"This study indicates that kangaroo mother care has significant, long-lasting social and behavioral protective effects 20 years after the intervention," explained lead study author Nathalie Charpak, M.D., of the Kangaroo Foundation in Bogota, Colombia. "The young ex-kangaroo mother care participants, especially in the poorest families, had less aggressive drive and were less impulsive and hyperactive. They exhibited less antisocial behavior, which might be associated with separation from the mother at birth."
Not only that, but the kangaroo babies were also more likely to have survived into their 20s and had bigger brains than those who received traditional care. Plus they had had fewer school absences, higher average hourly wages, and their families were found to be more cohesive and nurturing—something the Charpack attributes to the fact that the introduction of kangaroo care immediately following the NICU motivates families to become more child-oriented.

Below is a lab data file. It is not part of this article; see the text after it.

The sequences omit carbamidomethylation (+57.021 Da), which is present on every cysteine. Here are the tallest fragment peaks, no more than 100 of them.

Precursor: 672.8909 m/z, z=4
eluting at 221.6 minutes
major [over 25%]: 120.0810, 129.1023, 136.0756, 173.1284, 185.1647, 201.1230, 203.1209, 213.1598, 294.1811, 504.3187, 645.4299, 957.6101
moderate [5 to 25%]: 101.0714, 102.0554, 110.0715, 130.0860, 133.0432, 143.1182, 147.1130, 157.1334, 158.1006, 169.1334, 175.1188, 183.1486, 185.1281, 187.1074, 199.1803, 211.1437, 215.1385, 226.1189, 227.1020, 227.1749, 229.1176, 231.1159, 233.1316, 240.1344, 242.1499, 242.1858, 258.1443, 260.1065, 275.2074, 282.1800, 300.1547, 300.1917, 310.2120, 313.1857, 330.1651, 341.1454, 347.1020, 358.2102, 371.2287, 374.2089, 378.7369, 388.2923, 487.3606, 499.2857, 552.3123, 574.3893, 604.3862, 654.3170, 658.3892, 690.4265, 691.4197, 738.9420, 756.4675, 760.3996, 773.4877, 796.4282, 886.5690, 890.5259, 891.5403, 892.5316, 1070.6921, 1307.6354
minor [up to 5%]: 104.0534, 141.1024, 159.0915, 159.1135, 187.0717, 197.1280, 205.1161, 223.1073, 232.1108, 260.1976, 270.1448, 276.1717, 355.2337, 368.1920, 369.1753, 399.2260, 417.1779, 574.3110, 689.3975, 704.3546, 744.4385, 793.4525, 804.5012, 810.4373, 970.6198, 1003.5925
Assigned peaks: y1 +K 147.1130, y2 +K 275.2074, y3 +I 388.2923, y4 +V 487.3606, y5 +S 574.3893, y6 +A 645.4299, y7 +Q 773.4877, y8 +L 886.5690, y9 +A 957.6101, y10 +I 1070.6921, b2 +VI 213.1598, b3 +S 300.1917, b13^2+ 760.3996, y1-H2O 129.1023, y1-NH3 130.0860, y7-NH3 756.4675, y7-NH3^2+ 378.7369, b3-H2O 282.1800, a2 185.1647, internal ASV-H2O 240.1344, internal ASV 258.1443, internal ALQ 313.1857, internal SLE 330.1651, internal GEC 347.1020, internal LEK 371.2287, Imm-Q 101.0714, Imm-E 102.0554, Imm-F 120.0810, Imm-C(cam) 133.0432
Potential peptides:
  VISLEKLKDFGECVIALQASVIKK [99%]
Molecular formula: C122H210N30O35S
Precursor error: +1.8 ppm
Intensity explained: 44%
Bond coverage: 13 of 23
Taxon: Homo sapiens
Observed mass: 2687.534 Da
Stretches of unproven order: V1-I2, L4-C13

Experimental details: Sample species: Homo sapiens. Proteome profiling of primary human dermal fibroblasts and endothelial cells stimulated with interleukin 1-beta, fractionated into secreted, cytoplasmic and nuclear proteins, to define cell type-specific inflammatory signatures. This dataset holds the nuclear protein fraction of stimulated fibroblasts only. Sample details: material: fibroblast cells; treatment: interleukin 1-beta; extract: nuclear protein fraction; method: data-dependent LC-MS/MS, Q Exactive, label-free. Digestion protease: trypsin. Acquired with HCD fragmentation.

"This study indicates that kangaroo mother care has significant, long-lasting social and behavioral protective effects 20 years after the intervention," she explained.
In an accompanying editorial in Pediatrics, Lydia Furman, M.D., of University Hospitals Rainbow Babies and Children's Hospital and Case Western Reserve University School of Medicine in Cleveland agreed that the researchers may be on to something.
"Kangaroo mother care straddles the great divide between the medical and nonmedical, and between the parent and the professional," she said. "Bridging that divide and continuing to assess the impact of intervention, as [the authors] have worked so long to do, brings us closer to optimal care for every infant and family."